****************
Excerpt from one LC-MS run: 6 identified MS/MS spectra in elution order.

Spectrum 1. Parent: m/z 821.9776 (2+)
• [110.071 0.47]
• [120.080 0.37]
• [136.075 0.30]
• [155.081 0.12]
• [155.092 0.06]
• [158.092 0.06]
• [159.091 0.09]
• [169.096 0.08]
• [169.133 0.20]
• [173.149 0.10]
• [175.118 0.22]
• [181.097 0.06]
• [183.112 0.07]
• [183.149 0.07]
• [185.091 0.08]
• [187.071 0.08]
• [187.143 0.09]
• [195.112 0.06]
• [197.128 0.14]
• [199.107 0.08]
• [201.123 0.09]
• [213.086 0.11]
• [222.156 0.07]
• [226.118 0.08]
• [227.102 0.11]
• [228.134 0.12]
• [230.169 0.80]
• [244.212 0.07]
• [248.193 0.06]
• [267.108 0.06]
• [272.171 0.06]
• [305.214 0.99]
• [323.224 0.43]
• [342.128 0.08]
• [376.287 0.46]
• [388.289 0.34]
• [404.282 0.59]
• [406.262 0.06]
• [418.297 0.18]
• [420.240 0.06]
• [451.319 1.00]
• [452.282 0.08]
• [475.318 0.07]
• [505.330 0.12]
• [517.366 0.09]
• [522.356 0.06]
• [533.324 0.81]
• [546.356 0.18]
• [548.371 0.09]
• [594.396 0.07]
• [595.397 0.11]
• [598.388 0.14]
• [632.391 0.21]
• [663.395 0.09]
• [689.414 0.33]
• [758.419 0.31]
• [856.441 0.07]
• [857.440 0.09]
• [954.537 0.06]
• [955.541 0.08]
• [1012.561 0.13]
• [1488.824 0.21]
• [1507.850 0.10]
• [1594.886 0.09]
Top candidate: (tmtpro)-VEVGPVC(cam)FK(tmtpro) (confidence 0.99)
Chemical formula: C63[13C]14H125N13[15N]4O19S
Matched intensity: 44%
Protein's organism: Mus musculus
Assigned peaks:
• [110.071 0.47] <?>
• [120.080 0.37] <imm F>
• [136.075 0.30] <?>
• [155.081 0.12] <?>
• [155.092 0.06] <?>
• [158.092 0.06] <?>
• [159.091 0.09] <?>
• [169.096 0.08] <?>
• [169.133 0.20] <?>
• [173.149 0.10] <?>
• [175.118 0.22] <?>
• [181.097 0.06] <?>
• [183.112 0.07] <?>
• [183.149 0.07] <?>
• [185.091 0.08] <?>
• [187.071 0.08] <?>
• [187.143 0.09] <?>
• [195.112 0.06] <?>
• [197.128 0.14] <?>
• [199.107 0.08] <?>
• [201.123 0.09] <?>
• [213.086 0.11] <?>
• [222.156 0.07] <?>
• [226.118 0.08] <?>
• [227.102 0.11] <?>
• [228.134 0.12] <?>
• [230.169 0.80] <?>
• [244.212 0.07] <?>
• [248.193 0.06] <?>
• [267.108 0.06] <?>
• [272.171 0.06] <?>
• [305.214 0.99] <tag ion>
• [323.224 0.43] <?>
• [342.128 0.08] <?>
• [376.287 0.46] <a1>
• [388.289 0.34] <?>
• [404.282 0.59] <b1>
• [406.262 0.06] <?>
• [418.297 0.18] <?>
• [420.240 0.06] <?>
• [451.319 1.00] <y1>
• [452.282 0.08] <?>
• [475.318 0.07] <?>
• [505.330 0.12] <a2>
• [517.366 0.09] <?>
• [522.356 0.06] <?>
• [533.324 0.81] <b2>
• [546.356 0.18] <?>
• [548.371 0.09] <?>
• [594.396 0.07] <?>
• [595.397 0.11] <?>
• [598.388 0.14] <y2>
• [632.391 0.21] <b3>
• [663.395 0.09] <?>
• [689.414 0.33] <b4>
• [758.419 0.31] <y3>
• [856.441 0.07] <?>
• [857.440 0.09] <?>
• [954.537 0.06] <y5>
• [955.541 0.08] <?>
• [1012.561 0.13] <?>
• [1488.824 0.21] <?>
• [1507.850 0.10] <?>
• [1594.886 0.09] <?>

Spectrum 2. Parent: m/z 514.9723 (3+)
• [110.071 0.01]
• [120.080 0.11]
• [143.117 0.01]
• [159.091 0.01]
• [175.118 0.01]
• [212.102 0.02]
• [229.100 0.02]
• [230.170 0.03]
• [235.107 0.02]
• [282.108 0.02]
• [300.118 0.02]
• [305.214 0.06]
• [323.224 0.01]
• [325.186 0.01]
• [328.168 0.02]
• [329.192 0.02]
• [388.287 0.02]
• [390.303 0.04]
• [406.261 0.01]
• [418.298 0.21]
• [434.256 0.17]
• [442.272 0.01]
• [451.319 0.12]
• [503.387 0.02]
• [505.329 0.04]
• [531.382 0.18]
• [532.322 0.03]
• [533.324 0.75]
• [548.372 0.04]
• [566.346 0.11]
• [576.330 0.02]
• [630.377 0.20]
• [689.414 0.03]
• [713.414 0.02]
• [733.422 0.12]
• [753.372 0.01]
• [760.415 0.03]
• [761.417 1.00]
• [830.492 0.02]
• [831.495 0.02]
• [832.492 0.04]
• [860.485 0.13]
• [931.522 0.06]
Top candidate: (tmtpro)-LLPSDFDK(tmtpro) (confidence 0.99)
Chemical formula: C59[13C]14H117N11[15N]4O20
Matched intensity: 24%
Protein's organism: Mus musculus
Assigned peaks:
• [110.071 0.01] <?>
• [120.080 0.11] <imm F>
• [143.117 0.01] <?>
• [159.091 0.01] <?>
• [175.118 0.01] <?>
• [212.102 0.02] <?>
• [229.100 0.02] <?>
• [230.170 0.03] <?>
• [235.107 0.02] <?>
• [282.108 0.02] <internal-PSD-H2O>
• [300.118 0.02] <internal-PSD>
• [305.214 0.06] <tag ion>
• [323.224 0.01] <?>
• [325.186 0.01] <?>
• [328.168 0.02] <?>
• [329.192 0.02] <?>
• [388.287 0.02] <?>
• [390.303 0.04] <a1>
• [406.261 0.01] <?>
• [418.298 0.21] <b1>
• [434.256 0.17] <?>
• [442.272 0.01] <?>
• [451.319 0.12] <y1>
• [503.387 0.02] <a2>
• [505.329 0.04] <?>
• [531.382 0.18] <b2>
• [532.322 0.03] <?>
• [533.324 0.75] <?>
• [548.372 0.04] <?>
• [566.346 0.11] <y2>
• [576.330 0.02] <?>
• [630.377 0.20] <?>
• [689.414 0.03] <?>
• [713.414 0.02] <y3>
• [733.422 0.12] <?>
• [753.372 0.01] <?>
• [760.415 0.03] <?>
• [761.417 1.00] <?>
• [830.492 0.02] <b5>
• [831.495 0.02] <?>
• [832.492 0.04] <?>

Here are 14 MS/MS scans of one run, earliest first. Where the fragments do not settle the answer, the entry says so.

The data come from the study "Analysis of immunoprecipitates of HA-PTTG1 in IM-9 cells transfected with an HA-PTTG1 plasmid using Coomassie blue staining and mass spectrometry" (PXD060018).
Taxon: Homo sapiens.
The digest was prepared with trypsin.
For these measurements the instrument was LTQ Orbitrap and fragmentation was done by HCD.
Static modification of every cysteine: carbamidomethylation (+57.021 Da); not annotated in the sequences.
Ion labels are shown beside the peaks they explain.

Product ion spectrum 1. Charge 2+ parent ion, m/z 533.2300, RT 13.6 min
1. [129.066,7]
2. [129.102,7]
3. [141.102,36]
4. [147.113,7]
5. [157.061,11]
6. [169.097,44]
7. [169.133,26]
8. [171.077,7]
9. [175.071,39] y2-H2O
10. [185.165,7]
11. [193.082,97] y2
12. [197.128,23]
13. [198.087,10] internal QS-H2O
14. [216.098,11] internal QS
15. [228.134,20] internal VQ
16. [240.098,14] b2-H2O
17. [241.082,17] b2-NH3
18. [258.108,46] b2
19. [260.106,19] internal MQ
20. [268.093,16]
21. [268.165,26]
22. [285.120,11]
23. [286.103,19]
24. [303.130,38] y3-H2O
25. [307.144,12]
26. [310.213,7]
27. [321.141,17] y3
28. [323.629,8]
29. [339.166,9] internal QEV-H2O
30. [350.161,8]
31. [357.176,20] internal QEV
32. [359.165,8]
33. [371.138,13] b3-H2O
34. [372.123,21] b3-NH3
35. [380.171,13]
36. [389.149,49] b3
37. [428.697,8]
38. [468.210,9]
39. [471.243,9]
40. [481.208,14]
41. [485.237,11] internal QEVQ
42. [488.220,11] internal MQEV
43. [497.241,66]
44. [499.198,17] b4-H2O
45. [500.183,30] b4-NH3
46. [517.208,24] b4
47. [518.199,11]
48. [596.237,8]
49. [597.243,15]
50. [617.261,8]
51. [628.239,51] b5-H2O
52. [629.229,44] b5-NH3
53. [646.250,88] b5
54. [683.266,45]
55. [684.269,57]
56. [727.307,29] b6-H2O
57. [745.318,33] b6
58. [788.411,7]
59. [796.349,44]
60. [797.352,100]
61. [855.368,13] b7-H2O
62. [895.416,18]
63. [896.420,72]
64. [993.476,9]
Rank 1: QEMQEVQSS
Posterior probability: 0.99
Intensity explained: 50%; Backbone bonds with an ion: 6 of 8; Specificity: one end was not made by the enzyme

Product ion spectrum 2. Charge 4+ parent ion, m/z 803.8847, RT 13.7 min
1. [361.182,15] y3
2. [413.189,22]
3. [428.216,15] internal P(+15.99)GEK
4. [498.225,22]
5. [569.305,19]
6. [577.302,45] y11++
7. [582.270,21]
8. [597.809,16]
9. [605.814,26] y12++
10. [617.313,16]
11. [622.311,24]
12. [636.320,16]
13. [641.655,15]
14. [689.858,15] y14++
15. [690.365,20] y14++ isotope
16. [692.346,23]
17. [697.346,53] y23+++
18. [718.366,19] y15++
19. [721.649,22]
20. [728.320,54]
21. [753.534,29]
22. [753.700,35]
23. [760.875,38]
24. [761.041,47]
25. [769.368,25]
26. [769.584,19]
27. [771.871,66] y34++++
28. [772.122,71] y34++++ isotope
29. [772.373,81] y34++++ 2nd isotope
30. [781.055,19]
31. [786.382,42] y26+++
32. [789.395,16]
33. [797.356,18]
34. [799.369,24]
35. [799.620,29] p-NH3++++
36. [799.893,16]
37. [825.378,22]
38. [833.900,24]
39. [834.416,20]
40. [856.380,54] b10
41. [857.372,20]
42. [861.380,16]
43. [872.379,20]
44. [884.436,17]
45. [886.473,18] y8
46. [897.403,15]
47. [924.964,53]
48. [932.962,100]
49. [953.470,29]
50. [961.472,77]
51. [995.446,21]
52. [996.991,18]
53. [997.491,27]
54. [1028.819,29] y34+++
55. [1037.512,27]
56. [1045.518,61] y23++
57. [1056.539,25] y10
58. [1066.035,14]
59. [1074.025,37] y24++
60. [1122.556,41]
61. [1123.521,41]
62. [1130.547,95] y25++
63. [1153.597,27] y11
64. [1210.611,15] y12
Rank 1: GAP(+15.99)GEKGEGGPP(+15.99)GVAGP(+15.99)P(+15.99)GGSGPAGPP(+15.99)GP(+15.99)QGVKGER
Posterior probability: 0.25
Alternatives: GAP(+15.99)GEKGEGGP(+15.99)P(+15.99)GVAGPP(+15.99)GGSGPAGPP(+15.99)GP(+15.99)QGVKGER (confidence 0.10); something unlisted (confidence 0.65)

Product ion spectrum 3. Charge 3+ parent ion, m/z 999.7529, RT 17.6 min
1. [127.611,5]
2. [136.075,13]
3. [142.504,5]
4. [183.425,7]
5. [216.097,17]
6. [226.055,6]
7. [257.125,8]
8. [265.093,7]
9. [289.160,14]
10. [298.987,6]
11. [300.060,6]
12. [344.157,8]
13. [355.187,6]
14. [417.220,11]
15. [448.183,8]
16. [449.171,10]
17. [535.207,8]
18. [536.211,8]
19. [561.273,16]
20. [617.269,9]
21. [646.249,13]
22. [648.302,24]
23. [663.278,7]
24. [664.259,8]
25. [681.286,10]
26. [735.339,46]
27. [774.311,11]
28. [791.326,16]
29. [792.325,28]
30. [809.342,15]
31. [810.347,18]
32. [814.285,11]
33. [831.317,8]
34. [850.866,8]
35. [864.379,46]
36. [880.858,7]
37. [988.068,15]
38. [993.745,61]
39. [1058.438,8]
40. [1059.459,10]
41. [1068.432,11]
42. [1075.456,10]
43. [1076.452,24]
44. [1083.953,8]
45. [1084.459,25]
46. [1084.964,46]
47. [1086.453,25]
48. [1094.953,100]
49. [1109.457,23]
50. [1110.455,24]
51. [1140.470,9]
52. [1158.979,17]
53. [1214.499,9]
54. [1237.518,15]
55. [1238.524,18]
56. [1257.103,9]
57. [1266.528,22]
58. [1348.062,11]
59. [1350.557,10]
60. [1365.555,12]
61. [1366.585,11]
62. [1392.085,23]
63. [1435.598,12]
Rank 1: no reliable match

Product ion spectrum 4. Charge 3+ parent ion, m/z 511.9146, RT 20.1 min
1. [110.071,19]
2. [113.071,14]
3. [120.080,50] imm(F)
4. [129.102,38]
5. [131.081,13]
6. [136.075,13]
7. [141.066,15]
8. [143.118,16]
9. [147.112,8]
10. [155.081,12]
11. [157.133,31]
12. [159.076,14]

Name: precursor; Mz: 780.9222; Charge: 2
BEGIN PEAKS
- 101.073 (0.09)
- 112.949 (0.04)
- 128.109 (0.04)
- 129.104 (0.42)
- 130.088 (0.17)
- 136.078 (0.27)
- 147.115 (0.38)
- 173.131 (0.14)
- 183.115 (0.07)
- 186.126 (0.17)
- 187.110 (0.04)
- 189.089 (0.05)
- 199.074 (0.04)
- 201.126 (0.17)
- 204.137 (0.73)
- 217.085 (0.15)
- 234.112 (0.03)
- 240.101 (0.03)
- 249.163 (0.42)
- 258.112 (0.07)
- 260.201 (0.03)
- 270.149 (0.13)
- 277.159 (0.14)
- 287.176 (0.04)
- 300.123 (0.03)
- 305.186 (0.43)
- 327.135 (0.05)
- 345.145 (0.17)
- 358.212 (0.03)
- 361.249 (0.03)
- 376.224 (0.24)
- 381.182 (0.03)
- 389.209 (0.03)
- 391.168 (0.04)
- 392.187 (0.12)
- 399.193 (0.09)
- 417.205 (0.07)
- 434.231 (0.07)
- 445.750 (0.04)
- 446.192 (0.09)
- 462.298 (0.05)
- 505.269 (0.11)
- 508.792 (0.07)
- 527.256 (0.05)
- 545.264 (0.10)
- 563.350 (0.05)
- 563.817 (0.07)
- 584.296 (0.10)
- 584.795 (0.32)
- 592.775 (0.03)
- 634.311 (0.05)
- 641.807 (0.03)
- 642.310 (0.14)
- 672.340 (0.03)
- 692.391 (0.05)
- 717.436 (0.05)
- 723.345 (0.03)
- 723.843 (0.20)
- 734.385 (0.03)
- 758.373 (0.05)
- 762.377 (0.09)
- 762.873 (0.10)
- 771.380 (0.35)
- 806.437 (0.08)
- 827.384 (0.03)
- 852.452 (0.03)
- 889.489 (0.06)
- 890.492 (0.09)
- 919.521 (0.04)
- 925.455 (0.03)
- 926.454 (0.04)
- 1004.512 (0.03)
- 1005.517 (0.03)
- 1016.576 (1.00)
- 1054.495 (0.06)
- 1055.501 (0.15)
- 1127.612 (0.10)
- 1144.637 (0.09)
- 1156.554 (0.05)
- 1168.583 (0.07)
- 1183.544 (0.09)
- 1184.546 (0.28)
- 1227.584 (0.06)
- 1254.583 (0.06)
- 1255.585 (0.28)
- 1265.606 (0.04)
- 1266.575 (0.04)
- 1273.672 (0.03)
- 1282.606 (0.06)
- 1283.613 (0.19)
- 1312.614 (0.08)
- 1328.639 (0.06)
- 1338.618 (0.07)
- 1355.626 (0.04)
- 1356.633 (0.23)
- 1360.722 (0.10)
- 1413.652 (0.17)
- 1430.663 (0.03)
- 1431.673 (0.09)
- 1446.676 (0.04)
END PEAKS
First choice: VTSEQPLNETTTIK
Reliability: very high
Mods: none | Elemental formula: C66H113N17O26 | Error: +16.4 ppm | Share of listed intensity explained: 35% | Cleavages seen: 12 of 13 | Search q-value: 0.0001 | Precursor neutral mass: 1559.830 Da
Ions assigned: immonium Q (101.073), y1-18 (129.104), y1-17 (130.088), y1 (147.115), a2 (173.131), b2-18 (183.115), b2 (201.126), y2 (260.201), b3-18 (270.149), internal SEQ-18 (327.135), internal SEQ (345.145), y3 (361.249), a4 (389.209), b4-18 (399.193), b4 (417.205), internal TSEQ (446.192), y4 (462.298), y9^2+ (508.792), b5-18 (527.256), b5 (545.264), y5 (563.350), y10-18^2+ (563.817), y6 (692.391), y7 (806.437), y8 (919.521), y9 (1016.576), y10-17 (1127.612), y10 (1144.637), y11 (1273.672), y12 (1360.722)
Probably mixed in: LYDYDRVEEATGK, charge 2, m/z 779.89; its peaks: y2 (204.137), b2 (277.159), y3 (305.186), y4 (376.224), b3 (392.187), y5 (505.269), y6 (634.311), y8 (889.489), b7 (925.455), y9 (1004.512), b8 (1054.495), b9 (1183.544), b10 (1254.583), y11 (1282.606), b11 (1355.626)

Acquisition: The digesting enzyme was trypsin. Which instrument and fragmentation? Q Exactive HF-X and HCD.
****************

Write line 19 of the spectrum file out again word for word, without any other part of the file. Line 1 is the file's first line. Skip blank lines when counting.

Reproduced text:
• [187.143 0.09]